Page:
The smart way to use stock market analysts
Forget about buy, sell and hold ratings. What really matters is how analysts change earnings estimates.
(MONEY Magazine) -- Securities analysts may pull down huge salaries and bonuses, but there's little evidence that their buy, sell and hold recommendations on big blue chips do any better than the S&P 500 index.
That doesn't mean you should ignore analysts in managing your own stock investments. Their opinions can help - just not in the way you might think.
Analysts have some success in spotting gems among small growth stocks and similar opportunities. But their recommendations on the biggest stocks slightly lag the market. One reason is that leading stocks are so well followed, it's hard to discover anything that isn't known.
Another problem is that ratings are often months out of date. Even if most analysts rate a stock as a strong buy, many of those recommendations may have been made when the price was lower. Besides, if a stock has long been highly rated, most investors likely to buy it will already have done so. So where will new buying come from to push prices higher?
Changes in ratings are a better signal, since an upgrade attracts fresh investors. But there's an even better bellwether: changes in earnings estimates. It doesn't matter what analysts think about management or corporate strategy. What counts is how they size up the bottom line.
"Rising estimates are not only signs that the next year will be better; they're also indicators that a company's long-term growth rate may be increasing," says Adam Cohen, director of quantitative research at Zacks Investment Research in Chicago. "And when one analyst raises estimates, others are likely to follow."
The effect of rising earnings estimates can be substantial. Last year the 10 percent of companies with the most positive earnings revisions outperformed the bottom 10 percent by almost 20 percentage points.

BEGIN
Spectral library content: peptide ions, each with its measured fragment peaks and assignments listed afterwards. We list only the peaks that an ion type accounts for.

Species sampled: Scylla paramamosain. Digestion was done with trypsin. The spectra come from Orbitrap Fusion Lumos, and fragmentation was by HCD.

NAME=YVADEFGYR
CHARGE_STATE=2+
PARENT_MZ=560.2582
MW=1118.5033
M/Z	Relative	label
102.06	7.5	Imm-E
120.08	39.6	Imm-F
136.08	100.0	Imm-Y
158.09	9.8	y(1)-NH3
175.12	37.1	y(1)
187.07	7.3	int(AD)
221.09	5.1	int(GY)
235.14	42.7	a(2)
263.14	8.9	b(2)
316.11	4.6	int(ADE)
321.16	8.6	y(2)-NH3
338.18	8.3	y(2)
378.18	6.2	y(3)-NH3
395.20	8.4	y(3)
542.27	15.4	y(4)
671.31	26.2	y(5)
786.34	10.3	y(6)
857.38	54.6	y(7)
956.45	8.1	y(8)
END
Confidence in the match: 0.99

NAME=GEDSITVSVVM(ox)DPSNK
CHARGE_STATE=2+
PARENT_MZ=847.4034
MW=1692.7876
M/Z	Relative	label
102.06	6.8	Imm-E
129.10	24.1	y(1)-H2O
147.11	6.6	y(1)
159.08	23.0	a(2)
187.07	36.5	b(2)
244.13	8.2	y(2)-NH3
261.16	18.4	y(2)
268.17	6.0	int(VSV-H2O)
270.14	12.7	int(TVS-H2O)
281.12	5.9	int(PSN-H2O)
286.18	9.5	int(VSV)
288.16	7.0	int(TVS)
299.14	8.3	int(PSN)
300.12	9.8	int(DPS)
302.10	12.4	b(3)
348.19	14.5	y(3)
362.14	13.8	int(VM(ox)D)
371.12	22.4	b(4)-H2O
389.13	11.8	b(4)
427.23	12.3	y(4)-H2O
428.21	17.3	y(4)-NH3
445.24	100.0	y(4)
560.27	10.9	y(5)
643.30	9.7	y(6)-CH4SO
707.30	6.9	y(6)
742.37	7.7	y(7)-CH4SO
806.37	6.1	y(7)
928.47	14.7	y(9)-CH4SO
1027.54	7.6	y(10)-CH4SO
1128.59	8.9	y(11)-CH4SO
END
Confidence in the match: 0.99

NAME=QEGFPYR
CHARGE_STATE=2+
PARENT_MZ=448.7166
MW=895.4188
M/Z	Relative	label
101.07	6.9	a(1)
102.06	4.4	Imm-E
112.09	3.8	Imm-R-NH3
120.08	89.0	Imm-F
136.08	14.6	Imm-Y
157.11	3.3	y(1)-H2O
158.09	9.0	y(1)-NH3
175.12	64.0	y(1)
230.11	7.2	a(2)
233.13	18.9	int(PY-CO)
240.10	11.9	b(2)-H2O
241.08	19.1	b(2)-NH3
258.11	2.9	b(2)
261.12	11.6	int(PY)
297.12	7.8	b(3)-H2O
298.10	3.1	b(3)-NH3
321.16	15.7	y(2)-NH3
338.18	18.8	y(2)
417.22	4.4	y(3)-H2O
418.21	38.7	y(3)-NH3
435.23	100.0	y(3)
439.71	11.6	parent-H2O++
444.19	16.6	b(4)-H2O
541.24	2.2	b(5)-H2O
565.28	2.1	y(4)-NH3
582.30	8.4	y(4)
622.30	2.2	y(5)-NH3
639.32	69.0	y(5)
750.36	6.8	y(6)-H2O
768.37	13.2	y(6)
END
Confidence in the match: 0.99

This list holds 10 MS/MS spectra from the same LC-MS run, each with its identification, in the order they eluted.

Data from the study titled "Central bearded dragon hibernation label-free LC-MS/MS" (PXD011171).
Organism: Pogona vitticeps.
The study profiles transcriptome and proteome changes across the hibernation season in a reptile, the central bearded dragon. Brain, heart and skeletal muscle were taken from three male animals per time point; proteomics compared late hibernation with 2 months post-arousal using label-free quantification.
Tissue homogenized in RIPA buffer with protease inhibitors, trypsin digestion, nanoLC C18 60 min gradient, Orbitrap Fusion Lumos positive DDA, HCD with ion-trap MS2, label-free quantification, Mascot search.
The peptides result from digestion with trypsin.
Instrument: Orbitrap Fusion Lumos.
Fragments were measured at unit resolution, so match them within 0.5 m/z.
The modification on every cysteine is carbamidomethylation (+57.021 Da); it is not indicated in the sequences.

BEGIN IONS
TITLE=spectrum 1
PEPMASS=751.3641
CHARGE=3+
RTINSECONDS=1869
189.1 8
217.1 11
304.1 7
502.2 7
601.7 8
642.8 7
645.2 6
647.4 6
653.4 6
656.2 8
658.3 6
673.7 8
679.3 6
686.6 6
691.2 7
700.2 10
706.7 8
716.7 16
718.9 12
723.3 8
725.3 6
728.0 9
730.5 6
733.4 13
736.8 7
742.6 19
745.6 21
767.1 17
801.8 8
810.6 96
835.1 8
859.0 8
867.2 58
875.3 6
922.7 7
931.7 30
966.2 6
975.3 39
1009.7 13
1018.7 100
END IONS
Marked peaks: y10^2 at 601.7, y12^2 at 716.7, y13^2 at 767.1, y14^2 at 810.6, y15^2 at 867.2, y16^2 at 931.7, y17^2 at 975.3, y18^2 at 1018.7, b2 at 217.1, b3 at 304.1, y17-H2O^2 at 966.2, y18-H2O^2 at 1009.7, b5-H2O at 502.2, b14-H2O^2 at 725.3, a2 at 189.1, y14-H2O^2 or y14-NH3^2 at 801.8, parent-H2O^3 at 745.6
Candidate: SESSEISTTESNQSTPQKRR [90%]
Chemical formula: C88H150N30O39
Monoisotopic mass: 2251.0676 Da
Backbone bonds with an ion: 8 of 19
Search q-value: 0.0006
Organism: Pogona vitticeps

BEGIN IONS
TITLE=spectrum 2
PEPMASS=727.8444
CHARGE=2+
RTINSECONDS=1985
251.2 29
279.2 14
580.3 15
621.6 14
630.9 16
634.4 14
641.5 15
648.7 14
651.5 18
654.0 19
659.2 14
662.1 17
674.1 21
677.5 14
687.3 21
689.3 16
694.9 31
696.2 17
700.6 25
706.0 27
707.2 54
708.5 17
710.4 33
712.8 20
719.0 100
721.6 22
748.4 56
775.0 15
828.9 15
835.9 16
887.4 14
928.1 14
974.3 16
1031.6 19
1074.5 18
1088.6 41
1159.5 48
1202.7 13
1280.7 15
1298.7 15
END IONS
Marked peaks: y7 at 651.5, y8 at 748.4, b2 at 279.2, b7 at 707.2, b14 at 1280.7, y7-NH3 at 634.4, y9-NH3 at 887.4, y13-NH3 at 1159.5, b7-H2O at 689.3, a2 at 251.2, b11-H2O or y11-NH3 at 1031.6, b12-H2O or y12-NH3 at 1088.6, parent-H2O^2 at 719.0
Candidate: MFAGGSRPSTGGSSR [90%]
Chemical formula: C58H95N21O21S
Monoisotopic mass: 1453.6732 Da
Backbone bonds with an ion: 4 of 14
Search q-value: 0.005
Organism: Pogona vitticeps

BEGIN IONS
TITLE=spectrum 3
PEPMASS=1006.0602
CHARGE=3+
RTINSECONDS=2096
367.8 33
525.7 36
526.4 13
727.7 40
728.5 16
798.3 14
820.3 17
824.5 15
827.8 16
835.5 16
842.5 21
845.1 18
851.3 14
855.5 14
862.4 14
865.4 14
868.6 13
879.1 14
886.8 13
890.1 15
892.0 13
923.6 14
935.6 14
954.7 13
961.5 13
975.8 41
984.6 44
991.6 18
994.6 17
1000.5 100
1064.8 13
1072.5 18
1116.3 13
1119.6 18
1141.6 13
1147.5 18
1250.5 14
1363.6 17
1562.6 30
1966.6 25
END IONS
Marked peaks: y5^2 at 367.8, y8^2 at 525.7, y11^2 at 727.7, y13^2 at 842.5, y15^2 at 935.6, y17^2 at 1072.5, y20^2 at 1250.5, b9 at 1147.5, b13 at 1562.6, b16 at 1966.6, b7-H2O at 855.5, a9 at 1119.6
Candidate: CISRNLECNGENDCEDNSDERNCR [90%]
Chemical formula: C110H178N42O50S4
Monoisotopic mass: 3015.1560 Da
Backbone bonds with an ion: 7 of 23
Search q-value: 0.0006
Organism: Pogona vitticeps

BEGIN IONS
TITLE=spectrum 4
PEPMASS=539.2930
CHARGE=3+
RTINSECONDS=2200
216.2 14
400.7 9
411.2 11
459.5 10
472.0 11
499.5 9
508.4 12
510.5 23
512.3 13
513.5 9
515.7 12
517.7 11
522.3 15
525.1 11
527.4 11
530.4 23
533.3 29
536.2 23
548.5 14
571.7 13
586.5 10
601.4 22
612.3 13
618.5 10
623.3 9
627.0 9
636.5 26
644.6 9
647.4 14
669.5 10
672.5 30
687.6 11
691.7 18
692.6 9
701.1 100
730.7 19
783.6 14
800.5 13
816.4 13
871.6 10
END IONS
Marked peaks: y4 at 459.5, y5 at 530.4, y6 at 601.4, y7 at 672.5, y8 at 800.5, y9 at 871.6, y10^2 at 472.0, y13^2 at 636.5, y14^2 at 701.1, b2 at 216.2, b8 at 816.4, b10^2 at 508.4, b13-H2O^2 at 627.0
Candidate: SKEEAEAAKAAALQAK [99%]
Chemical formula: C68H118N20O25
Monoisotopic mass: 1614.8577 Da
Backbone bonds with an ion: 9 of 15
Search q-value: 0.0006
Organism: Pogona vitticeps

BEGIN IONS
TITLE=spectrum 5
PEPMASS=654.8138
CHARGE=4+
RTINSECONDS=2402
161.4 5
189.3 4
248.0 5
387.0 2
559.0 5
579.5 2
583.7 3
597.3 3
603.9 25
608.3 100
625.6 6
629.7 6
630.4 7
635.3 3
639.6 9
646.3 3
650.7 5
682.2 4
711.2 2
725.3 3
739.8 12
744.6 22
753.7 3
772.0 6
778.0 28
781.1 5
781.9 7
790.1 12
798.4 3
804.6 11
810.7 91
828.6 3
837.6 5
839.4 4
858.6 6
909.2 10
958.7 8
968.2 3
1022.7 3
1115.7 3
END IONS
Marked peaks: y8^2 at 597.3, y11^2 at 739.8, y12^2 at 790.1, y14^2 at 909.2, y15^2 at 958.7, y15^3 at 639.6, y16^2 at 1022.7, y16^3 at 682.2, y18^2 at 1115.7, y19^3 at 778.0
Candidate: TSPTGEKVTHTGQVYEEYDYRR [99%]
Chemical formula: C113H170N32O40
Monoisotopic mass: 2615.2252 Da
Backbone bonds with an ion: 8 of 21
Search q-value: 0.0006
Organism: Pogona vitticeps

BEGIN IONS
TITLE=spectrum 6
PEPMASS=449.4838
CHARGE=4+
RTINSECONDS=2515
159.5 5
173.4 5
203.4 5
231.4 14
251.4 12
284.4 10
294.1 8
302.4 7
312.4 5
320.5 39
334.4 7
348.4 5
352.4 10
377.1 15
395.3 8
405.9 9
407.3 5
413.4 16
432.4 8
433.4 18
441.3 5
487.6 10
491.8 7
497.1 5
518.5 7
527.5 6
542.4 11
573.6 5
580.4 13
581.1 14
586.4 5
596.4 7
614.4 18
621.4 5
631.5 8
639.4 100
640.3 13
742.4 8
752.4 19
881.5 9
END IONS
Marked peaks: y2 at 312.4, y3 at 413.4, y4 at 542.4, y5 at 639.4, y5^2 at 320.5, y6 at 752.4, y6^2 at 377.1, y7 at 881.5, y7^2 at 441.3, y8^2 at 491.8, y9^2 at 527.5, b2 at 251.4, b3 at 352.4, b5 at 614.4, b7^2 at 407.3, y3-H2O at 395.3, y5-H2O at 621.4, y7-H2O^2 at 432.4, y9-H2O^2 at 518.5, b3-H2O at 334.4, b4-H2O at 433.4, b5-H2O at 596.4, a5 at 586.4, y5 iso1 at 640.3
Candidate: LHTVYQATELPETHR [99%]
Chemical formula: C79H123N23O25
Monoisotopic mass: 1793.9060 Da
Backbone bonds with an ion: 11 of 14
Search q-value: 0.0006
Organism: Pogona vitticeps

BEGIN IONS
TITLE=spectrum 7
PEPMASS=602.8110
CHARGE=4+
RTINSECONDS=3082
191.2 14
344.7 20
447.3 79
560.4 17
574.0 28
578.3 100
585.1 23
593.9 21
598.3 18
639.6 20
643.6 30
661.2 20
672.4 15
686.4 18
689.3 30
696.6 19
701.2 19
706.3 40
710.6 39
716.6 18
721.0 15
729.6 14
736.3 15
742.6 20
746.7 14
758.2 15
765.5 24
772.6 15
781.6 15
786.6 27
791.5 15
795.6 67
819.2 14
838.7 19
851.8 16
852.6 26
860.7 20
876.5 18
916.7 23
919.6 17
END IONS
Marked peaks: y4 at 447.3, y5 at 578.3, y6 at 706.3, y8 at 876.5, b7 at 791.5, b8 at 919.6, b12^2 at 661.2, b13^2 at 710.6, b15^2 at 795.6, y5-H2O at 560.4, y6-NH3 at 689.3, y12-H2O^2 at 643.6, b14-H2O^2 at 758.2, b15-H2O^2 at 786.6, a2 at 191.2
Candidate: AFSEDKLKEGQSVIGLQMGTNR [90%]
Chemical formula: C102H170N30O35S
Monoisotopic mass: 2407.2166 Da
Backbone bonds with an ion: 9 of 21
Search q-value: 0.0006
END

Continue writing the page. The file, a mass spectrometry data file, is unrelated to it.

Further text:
Reaching your own financial goals still depends on finding solid companies with a generous combination of earnings growth and dividends. But not all such stocks are good buys at any moment.
To find the ones that are, look for low P/Es and upward earnings revisions.
MONEY asked Zacks to analyze changes in earnings estimates from mid-April to mid-July for stocks in the Sivy 70.
Fourteen of the stocks in the Sivy 70 got the highest scores from Zacks, which means that all the analysts who revised earnings estimates raised them. Among this group, companies such as Colgate, Schlumberger and Walgreen look fully priced. Their strengths are widely recognized by investors.
But there are also a few bargains. These are typically companies with price/earnings ratios that are low to moderate because of some challenge the company faces. If that problem is on its way to resolution, the stock stands to reap big gains.
Here's a look at three such companies, each a leader in its industry.
FedEx posted a 25 percent gain in net income for the fiscal year that ended May 31. Three of the company's businesses - air express, ground shipment and freight - are thriving.
One reason: FedEx (Charts) has been very successful at passing increases in fuel costs along to its customers through surcharges. The challenge for the company is its 2004 acquisition, Kinko's, a copy and business-services chain that has been disappointing so far.
Systematic investment in Kinko's - including new outlets and revamped stores - should put the division on the track to higher profits.
Merrill Lynch enjoyed a 44 percent earnings rebound in the second quarter. But the share price is still down 14 percent since April, largely because a stagnant stock market generally depresses brokerage shares. Still, Merrill's three major businesses (brokerage, investment banking and asset management) are performing well.
Trading at a dirt-cheap P/E of 10.1 times estimated earnings for 2007, Merrill (Charts) should profit substantially in the next bull market, and the long-term outlook appears bright thanks to the increasing number of affluent people worldwide.
Omnicom is a giant advertising and public relations conglomerate, owning three of the 10 largest ad agencies and a host of related businesses. Moreover, Omnicom (Charts) is continuing to acquire smaller firms. In July it bought a majority interest in San Francisco ad agency EVB.
But soft advertising spending in many industries, and uncertainty about how the Internet and other new technology will change the ad game, are depressing the stock. Once the smoke clears, however, odds are that the world's leading agencies, Omnicom among them, will come out on top.